DWR Press Release
New website available to help you plan your hunt
If you’re one of the lucky hunters who has a permit for Utah’s general archery buck deer hunt, plenty of bucks are waiting for you.
The archery hunt is Utah’s first major hunt of the fall. The 2016 hunt starts Aug. 20.
Utah Hunt Planner
As you prepare for the hunt, Justin Shannon, big game coordinator for the Division of Wildlife Resources, encourages you to click on www.dwrapps.utah.gov/huntboundary/hbstart or enter the address into your web browser. That’s the url for the new Utah Hunt Planner website.
Once you arrive at the site, you’ll find notes from the biologist who manages the unit you’re going to hunt, general information about the unit, and safety and weather items. Information about the number of bucks on the unit, compared to the number of does, is also given. You’ll also find maps that show the unit’s boundaries, which land is public and which is private, and the various types of deer habitat found on the unit.
Shannon says DWR biologists want you to have a great experience during the hunt. “We want you to have a successful, enjoyable time,” he says. “The experience you have is important to us. We’re hoping the information on the site will help you plan your most successful hunt yet.”
As you plan your hunt, Shannon says there are many of reasons to be excited.
As the archery hunt approaches, the number of deer in Utah is the highest it’s been since the 1980s. And the number of bucks, compared to the number of does, is impressive too.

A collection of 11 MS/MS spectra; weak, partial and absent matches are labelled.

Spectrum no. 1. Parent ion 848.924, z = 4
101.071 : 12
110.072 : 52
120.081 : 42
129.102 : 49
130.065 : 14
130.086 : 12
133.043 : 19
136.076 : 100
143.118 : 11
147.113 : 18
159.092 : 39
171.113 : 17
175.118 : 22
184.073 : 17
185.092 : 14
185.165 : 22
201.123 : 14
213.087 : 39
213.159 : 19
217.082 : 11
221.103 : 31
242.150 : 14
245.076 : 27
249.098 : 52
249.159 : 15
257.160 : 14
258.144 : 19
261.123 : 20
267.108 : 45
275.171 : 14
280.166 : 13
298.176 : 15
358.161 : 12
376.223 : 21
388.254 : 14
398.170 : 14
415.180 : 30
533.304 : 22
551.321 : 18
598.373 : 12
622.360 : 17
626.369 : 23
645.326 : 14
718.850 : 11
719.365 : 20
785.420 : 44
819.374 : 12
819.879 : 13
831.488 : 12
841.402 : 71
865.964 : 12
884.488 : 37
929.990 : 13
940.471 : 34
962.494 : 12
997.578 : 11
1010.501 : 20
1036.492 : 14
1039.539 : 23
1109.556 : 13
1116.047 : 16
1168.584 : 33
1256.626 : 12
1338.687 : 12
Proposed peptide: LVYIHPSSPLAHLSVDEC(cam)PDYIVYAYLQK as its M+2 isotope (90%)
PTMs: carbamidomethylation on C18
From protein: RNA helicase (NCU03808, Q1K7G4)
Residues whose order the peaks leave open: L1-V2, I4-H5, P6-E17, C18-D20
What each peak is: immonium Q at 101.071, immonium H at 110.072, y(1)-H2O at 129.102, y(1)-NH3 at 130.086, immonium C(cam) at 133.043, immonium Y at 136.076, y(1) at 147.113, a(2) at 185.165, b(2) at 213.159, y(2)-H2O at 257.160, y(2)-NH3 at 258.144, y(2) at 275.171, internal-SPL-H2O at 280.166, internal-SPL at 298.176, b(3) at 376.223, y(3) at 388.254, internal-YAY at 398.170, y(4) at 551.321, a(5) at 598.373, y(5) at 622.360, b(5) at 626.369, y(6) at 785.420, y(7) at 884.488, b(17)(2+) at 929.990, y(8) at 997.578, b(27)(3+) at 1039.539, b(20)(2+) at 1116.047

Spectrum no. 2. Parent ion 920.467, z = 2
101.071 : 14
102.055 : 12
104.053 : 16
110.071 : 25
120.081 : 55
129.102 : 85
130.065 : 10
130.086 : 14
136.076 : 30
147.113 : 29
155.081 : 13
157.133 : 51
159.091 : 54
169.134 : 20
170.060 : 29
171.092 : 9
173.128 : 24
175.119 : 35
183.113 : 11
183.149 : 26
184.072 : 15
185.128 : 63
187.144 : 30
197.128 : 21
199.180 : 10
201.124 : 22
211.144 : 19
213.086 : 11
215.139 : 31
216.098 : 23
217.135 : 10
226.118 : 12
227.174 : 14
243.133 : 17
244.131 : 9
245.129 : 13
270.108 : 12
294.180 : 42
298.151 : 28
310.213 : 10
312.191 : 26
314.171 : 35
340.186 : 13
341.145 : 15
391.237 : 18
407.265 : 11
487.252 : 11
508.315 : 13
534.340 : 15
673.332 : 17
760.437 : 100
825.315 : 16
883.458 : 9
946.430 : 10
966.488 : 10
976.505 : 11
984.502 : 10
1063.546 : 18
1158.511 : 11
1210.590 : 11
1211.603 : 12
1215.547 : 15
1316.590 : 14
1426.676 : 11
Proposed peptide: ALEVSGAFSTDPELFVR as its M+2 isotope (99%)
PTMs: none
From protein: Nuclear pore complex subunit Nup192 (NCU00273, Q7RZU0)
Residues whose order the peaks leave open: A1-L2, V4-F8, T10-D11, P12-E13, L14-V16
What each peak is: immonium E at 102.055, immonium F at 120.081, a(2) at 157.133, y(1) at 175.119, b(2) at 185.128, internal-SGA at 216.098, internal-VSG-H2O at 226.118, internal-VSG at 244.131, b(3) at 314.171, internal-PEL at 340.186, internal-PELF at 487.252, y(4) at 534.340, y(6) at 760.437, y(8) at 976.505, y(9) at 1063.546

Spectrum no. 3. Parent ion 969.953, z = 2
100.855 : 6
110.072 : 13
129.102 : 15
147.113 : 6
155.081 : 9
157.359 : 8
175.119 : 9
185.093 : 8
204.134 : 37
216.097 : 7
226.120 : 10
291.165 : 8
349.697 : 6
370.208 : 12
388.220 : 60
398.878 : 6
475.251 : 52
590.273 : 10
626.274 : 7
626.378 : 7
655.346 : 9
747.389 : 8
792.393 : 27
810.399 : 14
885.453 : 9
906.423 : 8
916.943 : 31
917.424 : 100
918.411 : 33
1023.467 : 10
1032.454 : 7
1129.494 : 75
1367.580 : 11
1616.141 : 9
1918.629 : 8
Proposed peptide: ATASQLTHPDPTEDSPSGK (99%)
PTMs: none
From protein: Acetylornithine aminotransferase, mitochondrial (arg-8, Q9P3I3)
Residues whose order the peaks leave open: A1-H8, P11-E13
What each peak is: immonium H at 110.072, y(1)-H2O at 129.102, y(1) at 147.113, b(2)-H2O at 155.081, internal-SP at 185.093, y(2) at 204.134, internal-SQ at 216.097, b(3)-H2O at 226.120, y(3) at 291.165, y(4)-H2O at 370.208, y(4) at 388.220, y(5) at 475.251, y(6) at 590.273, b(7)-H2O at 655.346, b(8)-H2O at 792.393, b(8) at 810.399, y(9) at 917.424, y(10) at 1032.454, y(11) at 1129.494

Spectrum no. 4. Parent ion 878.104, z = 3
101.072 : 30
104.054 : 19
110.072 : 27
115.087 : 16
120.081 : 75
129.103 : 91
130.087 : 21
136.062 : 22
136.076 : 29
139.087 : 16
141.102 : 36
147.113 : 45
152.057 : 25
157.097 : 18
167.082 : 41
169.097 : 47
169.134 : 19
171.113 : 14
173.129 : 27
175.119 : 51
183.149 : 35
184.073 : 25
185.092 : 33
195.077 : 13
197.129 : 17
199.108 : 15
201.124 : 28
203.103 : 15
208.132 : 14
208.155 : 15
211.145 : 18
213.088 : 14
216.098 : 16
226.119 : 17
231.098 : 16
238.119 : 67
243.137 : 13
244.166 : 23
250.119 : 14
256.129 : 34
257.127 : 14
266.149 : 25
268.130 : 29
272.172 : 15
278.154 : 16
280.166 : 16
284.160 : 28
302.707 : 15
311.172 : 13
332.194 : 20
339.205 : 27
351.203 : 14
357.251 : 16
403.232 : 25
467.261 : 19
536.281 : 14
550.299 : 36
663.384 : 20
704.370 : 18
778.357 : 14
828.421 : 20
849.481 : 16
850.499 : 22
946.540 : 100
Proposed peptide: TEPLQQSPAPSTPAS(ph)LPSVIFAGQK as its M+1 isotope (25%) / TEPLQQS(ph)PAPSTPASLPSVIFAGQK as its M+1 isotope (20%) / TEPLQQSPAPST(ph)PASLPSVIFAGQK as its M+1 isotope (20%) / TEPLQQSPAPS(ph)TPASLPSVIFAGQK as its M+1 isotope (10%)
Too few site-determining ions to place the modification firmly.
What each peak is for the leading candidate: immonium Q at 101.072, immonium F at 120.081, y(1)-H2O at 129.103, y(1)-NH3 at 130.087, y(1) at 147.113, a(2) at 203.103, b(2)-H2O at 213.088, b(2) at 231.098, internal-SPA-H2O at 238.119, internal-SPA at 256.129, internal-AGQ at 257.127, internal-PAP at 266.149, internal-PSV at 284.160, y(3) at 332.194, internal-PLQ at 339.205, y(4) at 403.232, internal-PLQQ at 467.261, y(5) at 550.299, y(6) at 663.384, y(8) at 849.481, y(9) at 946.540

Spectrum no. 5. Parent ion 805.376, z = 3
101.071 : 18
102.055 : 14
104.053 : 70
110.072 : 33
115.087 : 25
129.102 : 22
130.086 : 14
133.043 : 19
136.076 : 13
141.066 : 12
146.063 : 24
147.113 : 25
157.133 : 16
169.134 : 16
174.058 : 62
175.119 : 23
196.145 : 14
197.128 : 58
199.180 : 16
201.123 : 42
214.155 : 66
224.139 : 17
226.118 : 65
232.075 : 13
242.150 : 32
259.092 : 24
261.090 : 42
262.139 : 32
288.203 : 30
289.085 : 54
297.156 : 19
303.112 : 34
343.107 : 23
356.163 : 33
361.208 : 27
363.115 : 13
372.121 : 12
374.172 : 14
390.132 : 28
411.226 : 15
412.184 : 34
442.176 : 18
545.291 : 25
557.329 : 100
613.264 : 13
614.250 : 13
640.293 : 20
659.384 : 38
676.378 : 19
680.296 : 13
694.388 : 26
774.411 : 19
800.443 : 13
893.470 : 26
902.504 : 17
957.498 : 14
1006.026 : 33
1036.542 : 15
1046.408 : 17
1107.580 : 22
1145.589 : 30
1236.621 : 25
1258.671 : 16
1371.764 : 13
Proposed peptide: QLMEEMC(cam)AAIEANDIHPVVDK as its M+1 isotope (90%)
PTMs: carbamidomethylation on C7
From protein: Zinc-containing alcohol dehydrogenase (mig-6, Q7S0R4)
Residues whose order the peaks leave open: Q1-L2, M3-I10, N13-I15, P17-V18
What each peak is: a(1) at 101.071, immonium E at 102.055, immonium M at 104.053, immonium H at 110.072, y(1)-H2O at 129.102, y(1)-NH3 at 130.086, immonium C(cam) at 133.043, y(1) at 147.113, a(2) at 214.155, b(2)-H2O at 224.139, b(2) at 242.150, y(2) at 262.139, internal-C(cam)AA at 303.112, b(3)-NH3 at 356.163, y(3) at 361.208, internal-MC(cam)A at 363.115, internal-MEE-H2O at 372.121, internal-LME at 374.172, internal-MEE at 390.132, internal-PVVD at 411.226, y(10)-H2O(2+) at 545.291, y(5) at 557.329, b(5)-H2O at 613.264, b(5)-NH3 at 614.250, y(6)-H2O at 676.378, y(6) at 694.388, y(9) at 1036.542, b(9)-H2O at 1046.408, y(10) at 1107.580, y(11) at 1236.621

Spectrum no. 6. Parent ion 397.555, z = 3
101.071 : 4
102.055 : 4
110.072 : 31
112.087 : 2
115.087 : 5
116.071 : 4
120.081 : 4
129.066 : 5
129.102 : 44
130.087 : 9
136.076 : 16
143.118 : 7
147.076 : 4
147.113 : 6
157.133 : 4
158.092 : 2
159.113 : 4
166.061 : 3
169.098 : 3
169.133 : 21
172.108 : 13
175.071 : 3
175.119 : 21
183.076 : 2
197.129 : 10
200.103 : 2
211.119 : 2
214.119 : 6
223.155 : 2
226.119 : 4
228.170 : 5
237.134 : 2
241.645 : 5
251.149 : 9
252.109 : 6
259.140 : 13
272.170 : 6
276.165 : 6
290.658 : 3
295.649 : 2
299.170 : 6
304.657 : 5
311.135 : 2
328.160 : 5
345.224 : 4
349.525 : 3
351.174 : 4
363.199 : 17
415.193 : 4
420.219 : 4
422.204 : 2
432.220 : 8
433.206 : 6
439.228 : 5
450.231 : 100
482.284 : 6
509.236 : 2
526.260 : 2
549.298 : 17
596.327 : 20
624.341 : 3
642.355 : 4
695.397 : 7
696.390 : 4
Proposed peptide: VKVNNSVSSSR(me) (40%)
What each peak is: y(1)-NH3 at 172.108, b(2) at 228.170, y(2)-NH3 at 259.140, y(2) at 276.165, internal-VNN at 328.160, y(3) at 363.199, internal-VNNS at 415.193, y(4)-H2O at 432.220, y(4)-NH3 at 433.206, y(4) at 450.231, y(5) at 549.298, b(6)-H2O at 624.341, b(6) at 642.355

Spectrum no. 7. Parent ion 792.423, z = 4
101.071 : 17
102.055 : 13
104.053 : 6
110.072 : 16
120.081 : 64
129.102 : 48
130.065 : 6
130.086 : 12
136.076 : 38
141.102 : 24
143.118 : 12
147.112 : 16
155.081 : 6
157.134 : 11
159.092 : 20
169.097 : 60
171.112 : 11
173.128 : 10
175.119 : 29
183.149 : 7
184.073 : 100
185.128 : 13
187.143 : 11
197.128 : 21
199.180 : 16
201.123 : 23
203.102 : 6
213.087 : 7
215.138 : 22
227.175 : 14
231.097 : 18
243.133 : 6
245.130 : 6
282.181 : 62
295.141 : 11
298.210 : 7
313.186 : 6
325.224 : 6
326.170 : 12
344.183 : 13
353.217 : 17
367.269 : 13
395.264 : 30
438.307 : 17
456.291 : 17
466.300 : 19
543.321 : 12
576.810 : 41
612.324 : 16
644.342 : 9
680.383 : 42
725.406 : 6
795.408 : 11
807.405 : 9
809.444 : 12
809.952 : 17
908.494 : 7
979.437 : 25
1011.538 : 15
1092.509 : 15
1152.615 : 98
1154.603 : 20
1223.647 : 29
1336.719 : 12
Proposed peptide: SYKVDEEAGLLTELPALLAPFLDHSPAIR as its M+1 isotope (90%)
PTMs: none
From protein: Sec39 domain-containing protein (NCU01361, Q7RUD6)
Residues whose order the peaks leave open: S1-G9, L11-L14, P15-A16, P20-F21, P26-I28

Based on surveys conducted by DWR biologists, Utah has a total population of more than 384,000 mule deer. In just four years, the state’s mule deer population has grown by more than 100,000 deer.
The number of bucks in the herds is also impressive. After the hunts were over in 2014, the average ratio of bucks to does—on general season units in Utah—was 22 bucks per 100 does. After the 2015 hunts, the ratio had increased to 23 bucks per 100 does.
The number of archery hunters who are taking a buck is increasing too. In 2013, 16 percent of those with a general archery buck deer permit took a deer. By 2015—just two years later—the success rate had increased to 22 percent.
“And not all of those deer were young animals,” Shannon says. “The number of mature bucks that hunters are taking keeps growing.”
Shannon expects this fall’s hunt to be similar to the hunt in 2015. “I think the success rate, and the number of bucks hunters see, will be similar to last year,” he says. “And last year was really good.”